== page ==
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It was around 8 that I decided that, despite still being tired, I wasn’t going to be getting any more sleep. What keeps so many people out till 3am on a Monday night?
Breakfast was a buffet style affair and completely free, which went a long way to curing my grumpiness. The hot chocolate was particularly nice, yum yum!
I didn’t have a chance to walk along the river the previous day, so that was first on my list of things to do.
After checking out, I walked outside to find a guy attempting to scale one of the foundations of the massive railway bridge. All he had to grip onto was the rough stones. I watched for a while as he slowly inched his way up the giant pillar, before deciding that I had to move on. I’m sure there are probably more hardcore climbers out there, but I was pretty impressed. I could of sworn I took a number of photos of the guy… but I can’t find them anywhere.
I ended up taking an odd route along the old battlements, hoping that I’d be able to get down at some point. What I really enjoyed was the twisting paths and alleys, you could go through an archway, or up and pass over it. Whichever path you took, you’d probably end up crossing over the other.
Though footprints in the snow gave away the presence of others, I didn’t cross paths with another person the entire time I was walking along the walls. I had the fantastic views out over the city entirely to myself. I realise now that this meant I didn’t have a single photo with me in it from my entire trip, as I saw nobody that could take one (my camera has no timer function). Despite being the center of a major city, my walk ways incredibly quiet and very peaceful.
More great views
Eventually the walls curved around, and I found a tiny staircase that led down into the gorge below. I used to suffer from terrible fear of heights, but seemingly managed to conquer it by shear force of will (I put myself in as many high situations as possible during a school camp 10 years ago), so I was very surprised to find it return that day while climbing down that narrow staircase on the side of the city wall. I’d forgotten what the sensation was like to be honest.
The stairs eventually brought me to the park around the river which runs through the city. I really like how the green space has been preserved, despite probably being immensely valuable land, it really helped in making the city very beautiful.
The wonderful bridge that i'd crossed the day before
As I continued walking through the park, enjoying the sights, It began to snow very lightly. I’d didn’t think I’d be see it snowing again, and it was a nice surprise. It wasn’t long before my jacket was covered in tiny white freckles. Like pixie dust! Tee hee hee.
Eventually I left the park and headed back to the train station, remembering the tourist office there from the previous day. Once I’d arrived, the guide was kind enough to explain the way to the ‘MUDAM’ museum, and which bus to take.
After a fairly uneventful bus ride, I was dropped off on the side of a gigantic highway called “John F Kennedy”. I took some time and wandering before I eventually spotted the characteristic roof of the museum.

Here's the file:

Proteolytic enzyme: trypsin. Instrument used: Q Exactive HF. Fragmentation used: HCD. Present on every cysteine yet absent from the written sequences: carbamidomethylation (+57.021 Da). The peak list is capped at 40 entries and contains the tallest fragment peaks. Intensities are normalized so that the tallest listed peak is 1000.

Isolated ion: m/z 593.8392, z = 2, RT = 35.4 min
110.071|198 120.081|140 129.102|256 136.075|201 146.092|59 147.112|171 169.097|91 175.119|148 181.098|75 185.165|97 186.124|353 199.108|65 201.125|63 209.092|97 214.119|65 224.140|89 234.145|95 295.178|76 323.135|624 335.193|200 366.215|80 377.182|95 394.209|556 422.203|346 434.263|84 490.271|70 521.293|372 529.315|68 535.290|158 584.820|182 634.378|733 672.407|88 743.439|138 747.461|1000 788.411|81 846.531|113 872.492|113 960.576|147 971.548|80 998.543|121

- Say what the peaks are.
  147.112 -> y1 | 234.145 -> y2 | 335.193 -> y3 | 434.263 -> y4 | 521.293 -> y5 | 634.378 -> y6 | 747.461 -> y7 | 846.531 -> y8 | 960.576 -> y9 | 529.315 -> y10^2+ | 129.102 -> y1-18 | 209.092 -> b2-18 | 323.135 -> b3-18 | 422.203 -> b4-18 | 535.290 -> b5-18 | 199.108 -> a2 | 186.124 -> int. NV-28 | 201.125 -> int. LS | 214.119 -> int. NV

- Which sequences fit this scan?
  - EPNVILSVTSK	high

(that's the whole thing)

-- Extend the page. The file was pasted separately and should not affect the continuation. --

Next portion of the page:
I walked up to the front door, and saw that the museum was closed on Tuesdays. Thanks tourist office! Perhaps you could have mentioned that?
Luckily, I knew that the reconstructed Fort Thüngen was very close by, and went to check it out.
The ‘Three Acorns’
There were no signs indicating anything about going inside, but I noticed one man doing so, so went along to check it out. Much to my surprise, it was open and free to enter. Many of the old tunnels had been reinforced and lit, and one was free to walk around and explore.
Apparently the castle had been demolished as per the treaty of London, signed in 1867, which called for the destruction of much of Luxembourg’s fortifications. The castle had then been reconstructed during the 1990s, at the same time as Mudam was being erected.
The old tunnels in particular really left a lasting impression. Even with the air conditioning running, the air down in the tunnels was extremely thick and humid. The tunnels were lit, but still very dark and the ceilings were very low. I felt a sudden appreciation of what it would have been like to be a guard in these tunnels, back when the fortifications were needed. Life would have been pretty miserable, and one would not want to suffer from claustrophobia!
The area open to the public at the time was not very large, so soon after I started to make my way down the hill, back towards the city. The fortifications must have been extremely vast, because what remained still stretched on and on.
Somewhat further down the hill
I eventually broke free of the fortifications and enjoyed another long leisurely stroll through the city before catching the train back to Brussels.
+ Show Spoiler [Lots of day 20 images] +
The drawbridge chain
The sign screwed up over and over, before the operator finally gave up trying to make the train go to Liege and not “Li(ge” or “L34ze”
As always, will tag any and all images that are requested.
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So that’s it for Luxembourg. Going to try and get the next one out before I leave for the Amsterdam early tomorrow morning.